Evitt v. Experian Information Solutions Inc et al

Filing 21

ORDER denying Plaintiff's 20 MOTION Issue Subpoenas. The Court denies Plaintiff's motion without prejudice. Signed by Judge Lauren King. (SS)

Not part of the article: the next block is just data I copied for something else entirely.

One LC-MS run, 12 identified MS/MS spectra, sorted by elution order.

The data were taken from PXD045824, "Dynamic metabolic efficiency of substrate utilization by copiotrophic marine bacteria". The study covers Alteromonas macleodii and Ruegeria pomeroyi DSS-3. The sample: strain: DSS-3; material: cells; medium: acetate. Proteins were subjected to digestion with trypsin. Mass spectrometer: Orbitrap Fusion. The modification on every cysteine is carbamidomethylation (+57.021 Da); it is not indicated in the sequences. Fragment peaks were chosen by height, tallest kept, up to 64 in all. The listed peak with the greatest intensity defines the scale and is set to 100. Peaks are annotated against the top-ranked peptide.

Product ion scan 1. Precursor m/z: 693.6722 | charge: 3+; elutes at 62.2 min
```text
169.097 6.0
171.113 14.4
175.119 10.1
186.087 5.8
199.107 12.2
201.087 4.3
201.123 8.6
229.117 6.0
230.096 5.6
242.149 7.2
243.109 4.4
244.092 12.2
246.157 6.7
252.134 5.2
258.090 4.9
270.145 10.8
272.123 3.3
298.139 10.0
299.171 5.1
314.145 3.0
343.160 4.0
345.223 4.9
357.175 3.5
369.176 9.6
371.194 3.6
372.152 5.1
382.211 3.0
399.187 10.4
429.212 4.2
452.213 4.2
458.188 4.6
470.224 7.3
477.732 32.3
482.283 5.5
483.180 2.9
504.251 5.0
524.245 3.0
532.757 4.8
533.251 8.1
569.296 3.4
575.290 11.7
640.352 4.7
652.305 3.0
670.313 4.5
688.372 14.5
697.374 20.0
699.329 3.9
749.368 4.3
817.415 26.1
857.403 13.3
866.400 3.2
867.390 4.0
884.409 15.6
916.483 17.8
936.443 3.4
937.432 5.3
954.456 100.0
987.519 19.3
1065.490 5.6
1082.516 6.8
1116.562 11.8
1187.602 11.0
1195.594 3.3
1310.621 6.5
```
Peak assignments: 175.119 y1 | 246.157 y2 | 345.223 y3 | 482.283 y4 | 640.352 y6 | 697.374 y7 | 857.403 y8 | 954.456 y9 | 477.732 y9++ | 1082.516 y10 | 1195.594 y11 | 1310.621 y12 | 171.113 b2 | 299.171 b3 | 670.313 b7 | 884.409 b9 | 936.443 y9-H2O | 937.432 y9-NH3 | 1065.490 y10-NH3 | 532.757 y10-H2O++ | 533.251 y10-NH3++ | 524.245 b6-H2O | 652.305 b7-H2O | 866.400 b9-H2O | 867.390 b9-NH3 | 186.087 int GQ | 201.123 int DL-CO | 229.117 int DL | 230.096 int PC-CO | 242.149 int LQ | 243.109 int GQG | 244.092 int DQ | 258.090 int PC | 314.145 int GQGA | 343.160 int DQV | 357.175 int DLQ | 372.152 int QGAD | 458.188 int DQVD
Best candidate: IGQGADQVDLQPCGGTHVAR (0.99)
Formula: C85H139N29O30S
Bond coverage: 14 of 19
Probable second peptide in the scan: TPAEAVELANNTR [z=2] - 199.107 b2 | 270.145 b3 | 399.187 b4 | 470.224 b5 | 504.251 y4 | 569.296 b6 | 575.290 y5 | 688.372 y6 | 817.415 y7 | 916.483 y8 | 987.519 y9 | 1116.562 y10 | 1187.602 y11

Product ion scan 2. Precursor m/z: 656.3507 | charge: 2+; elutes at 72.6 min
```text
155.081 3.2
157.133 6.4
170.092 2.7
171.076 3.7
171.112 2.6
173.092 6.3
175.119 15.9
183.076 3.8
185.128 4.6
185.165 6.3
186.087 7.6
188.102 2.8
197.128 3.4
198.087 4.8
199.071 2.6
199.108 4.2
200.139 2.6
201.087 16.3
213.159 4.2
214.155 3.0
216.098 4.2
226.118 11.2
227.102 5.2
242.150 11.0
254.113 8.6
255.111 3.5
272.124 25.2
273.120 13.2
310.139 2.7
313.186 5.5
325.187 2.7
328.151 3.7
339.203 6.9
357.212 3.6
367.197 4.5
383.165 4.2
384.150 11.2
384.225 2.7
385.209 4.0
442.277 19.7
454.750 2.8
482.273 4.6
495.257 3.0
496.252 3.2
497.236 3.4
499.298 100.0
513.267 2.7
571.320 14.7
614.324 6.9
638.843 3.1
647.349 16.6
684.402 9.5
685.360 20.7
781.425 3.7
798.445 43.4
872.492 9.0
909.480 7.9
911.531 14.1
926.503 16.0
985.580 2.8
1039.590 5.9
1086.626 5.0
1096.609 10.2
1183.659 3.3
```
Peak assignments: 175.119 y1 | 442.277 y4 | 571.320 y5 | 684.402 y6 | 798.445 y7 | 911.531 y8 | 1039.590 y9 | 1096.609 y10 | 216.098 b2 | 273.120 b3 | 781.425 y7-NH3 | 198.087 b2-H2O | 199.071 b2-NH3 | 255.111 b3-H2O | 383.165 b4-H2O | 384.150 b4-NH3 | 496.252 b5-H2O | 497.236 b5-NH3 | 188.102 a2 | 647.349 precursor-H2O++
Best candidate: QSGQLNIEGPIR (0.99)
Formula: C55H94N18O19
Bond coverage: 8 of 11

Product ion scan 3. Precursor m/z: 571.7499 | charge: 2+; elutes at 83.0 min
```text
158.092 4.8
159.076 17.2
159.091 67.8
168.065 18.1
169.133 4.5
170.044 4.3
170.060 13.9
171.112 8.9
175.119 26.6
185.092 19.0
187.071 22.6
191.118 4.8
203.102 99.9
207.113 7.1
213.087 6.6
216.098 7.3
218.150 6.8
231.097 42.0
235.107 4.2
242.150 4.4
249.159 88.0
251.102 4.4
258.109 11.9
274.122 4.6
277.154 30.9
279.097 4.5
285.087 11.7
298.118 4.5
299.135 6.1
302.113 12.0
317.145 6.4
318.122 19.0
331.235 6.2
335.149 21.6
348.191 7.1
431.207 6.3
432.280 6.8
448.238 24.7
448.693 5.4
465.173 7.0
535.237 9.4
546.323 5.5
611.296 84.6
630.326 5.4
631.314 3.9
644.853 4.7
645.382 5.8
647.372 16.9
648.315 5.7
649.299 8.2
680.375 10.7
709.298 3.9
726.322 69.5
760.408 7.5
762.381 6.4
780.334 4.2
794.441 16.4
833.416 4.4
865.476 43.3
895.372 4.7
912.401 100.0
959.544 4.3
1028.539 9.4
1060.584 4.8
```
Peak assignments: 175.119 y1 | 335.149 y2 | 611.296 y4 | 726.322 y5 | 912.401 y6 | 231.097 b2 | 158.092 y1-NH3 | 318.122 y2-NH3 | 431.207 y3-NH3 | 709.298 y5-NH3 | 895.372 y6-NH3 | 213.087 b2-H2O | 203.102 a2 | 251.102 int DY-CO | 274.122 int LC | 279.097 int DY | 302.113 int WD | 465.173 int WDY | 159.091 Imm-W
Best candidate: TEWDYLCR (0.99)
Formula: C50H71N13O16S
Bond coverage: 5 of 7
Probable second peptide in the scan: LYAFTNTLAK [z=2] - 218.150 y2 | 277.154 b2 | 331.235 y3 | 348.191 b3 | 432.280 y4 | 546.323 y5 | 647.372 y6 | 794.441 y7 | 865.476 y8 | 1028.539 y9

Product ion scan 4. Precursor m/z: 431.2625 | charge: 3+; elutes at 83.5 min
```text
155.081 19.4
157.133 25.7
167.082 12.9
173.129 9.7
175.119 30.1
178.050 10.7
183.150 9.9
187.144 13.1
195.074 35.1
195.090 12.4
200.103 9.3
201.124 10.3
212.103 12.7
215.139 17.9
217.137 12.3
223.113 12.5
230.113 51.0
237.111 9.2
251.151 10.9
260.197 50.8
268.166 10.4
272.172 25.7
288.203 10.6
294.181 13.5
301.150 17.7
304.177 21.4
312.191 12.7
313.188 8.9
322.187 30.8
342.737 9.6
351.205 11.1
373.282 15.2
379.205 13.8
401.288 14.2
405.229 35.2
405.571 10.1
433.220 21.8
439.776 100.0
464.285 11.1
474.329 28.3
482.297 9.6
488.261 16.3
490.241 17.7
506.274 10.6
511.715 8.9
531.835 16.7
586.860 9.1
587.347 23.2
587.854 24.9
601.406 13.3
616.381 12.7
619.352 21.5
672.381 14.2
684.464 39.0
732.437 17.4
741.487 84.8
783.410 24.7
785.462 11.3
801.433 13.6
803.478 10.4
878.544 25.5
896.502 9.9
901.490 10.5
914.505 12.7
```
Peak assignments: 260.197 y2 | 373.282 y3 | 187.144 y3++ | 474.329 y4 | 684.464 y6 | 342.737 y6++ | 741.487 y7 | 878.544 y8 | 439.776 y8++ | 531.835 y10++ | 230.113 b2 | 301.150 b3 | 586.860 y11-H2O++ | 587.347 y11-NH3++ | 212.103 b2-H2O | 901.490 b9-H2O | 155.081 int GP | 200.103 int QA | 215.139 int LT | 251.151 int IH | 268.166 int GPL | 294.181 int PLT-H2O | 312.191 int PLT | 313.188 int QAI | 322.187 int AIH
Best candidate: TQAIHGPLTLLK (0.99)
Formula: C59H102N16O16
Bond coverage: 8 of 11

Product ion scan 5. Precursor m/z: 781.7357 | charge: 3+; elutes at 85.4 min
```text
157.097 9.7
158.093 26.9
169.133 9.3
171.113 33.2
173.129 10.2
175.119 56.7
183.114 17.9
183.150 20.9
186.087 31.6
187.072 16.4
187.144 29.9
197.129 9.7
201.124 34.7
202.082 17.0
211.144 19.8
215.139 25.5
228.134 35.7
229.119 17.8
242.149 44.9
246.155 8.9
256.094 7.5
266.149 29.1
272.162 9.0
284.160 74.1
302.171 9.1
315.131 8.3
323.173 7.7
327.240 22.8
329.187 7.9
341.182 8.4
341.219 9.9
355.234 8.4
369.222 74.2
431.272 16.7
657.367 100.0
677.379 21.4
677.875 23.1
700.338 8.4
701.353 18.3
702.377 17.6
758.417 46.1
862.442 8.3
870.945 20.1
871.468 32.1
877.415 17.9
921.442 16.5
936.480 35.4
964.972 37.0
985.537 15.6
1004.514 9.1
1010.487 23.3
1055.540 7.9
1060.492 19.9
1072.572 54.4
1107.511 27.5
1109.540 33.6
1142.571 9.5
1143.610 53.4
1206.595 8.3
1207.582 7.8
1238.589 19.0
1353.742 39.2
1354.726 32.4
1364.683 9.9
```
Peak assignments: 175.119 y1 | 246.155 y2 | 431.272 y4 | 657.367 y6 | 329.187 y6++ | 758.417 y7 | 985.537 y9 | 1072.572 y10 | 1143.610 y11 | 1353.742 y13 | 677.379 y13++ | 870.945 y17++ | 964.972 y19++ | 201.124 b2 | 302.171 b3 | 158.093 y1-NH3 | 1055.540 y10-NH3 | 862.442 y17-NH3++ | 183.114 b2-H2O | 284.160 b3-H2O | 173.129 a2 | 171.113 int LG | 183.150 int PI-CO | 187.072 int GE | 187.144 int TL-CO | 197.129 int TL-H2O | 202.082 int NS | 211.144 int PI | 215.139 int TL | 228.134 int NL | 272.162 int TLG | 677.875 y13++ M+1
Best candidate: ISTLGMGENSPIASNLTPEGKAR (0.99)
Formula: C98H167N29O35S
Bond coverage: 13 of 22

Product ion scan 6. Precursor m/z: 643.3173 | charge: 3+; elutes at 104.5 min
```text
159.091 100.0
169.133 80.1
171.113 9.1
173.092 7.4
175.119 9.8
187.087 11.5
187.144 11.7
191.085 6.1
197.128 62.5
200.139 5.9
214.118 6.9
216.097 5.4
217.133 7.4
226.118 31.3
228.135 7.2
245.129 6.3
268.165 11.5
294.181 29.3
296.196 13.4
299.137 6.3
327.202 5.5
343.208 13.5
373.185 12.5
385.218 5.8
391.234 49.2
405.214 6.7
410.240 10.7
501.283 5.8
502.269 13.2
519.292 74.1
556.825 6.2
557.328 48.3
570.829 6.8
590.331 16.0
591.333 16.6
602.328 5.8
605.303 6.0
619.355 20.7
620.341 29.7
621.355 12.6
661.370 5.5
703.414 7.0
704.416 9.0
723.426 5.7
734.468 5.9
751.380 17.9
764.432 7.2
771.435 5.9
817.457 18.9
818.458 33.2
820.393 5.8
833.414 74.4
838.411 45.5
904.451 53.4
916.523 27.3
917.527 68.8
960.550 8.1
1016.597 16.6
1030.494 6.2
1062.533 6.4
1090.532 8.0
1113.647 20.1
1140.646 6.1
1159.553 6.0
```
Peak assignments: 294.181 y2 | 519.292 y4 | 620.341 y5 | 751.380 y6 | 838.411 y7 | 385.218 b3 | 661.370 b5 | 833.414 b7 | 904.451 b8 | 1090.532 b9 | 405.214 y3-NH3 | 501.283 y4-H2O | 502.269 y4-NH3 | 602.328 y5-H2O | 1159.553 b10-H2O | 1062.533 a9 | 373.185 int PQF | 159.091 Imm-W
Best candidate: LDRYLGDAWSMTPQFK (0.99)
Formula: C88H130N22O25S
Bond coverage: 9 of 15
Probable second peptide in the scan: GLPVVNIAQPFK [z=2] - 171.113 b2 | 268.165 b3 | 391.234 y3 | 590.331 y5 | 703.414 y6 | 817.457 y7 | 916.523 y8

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1 2 3 4 5 6 7 UNITED STATES DISTRICT COURT WESTERN DISTRICT OF WASHINGTON AT TACOMA 8 9 10 11 12 13 14 15 16 17 18 19 20 21 22 23 MICHAEL EVITT, v. CASE NO. 3:23-cv-05294-LK Plaintiff, ORDER DENYING MOTION TO ISSUE SUBPOENA EXPERIAN INFORMATION SOLUTIONS INC. et al., Defendants. This matter comes before the Court on Plaintiff Michael Evitt’s Motion to Issue Subpoenas, seeking four Clerk-issued subpoenas for Bank of America, CenturyLink Communications, LLC, Sudden Link Communications, and Wells Fargo. Dkt. No. 20 at 3. For the reasons stated below, the Court denies Evitt’s motion without prejudice. I. BACKGROUND Evitt filed this action against three credit reporting agencies pursuant to the Fair Credit Reporting Act, 15 U.S.C. § 1681 et seq., based on their alleged misconduct in response to an underlying incident of fraud directed at Evitt. See Dkt. No. 1-2 (complaint). As relevant here, Evitt 24 ORDER DENYING MOTION TO ISSUE SUBPOENA - 1 1 contends that an unknown individual and nonparty accessed his Wells Fargo account without 2 authorization and facilitated 18 fraudulent transfers to Bank of America from varying IP addresses. 3 Dkt. No. 20 at 2; see Dkt. No. 1-2 at 7–8. Evitt seeks to subpoena “records related to the alleged 4 fraud,” which are held by the four nonparties mentioned above. Dkt. No. 20 at 3. And “because 5 the subpoenas seek protected information and may be subject to privacy protections,” Evitt 6 contends that “it is more appropriate for the Clerk to issue the subpoenas.” Id. Counsel for Evitt 7 further represents that he has conferred with Defendants’ counsel and that the parties agree that 8 the requested third-party subpoenas “are necessary to advance this litigation.” Id. at 1; see Dkt. 9 No. 20-1 at 2. II. DISCUSSION 10 11 A. Legal Standard 12 The scope of discovery, including third-party subpoenas, is subject to the relevance and 13 proportionality requirements of Federal Rule of Civil Procedure 26(b). Gonzales v. Google, Inc., 14 234 F.R.D. 674, 679–80 (N.D. Cal. 2006); see also Fed. R. Civ. P. 26(b)(2)(C)(i), (iii) (authorizing 15 courts to “limit the frequency or extent of discovery otherwise allowed” if it “can be obtained from 16 some other source that is more convenient, less burdensome, or less expensive,” or if “the proposed 17 discovery is outside the scope permitted by Rule 26(b)(1).”). Likewise, though Rule 45(a)(1) 18 permits parties to subpoena designated documents or electronically stored information, Rule 19 45(d)(1) tasks the Court with enforcing the requesting party’s duty to “take reasonable steps to 20 avoid imposing undue burden or expense on a person subject to the subpoena.” Fed. R. Civ. P. 21 45(d)(1); see, e.g., Baker v. Hopkins, No. 2:21-CV-00361-MJP-JRC, 2022 WL 305395, at *2 22 (W.D. Wash. Feb. 2, 2022). Indeed, “[w]hile discovery is a valuable right and should not be 23 unnecessarily restricted, the necessary restriction may be broader when a nonparty is the target of 24 discovery” in order to “protect third parties from harassment, inconvenience, or disclosure of ORDER DENYING MOTION TO ISSUE SUBPOENA - 2 1 confidential documents.” Dart Indus. Co. v. Westwood Chem. Co., 649 F.2d 646, 649 (9th Cir. 2 1980) (cleaned up). 3 In addition, parties are generally not allowed to seek any discovery before they have 4 conferred as required under Rule 26(f). Fed. R. Civ. P. 26(d)(1). The Court may order otherwise 5 “for the parties’ and witnesses’ convenience and in the interests of justice[.]” Fed. R. Civ. P. 6 26(d)(3). District courts within the Ninth Circuit permit such discovery prior to the Rule 26(f) 7 conference upon a showing of “good cause.” Malibu Media, LLC v. Doe, 319 F.R.D. 299, 302 8 (E.D. Cal. 2016). “Good cause may be found where the need for expedited discovery, in 9 consideration of the administration of justice, outweighs the prejudice to the responding party.” 10 Semitool, Inc. v. Tokyo Electron Am., Inc., 208 F.R.D. 273, 276 (N.D. Cal. 2002). 11 B. 12 13 The Court Denies Evitt’s Motion Without Prejudice The Court finds that based on the present record, Evitt has failed to satisfy the “good cause” standard for expedited discovery. 14 Evitt’s proposed subpoenas seek: (1) “All account statements, account applications, 15 payment history and accounting servicing notes” for two Bank of America credit cards, Dkt. No. 16 20-2 at 2; (2) “All information and identification related to the following IP Addresses: 17 ( (” from CenturyLink, id. at 5; (3) “All information and 18 identification related to the following IP Address: (” from Sudden Link, id. at 8; 19 and (4) “All information related to electronic transactions and account servicing notes, between 20 March 1, 2023 and May 30, 2023,” for Evitt’s Wells Fargo bank account, id. at 11. With respect 21 to the first three requests, the Court is troubled by Evitt’s failure to cabin the scope of these requests 22 to the relevant time periods reflected in his complaint, and finds such broadly framed subpoenas 23 to likely be unnecessarily burdensome on Bank of America, CenturyLink, and Sudden Link. See, 24 e.g., Dominguez v. Corp. of Gonzaga Univ. (Gonzaga Univ.), No. 2:17-CV-00286-SAB, 2018 WL ORDER DENYING MOTION TO ISSUE SUBPOENA - 3 1 3338181, at *2 (E.D. Wash. Apr. 19, 2018) (“[I]n determining whether a subpoena subjects a 2 person to an undue burden, the Court considers whether the discovery is requested from a named 3 party or a non-party, and gives special consideration to protecting non-parties from 4 questionable/borderline discovery requests.”); Baker, 2022 WL 305395, at *2 (denying overly 5 broad proposed subpoenas because they “would impose [a]n undue burden on the non-parties to 6 which plaintiff direct[ed] these proposed subpoenas.”); cf. Chevron Corp. v. Donziger, No. 12- 7 MC-80237-CRB-(NC), 2013 WL 4536808, at *17–18 (N.D. Cal. Aug. 22, 2013) (narrowing the 8 timeframe of subpoenas to relevant time periods). 9 In any event, the parties’ agreement “that these subpoenas are necessary to advance this 10 litigation,” Dkt. No. 20 at 1, without more, does not demonstrate a need to expedite discovery in 11 this case. 12 Accordingly, the Court denies Plaintiff’s motion without prejudice. Dkt. No. 20. 13 14 Dated this 19th day of May, 2023. 15 A 16 Lauren King United States District Judge 17 18 19 20 21 22 23 24 ORDER DENYING MOTION TO ISSUE SUBPOENA - 4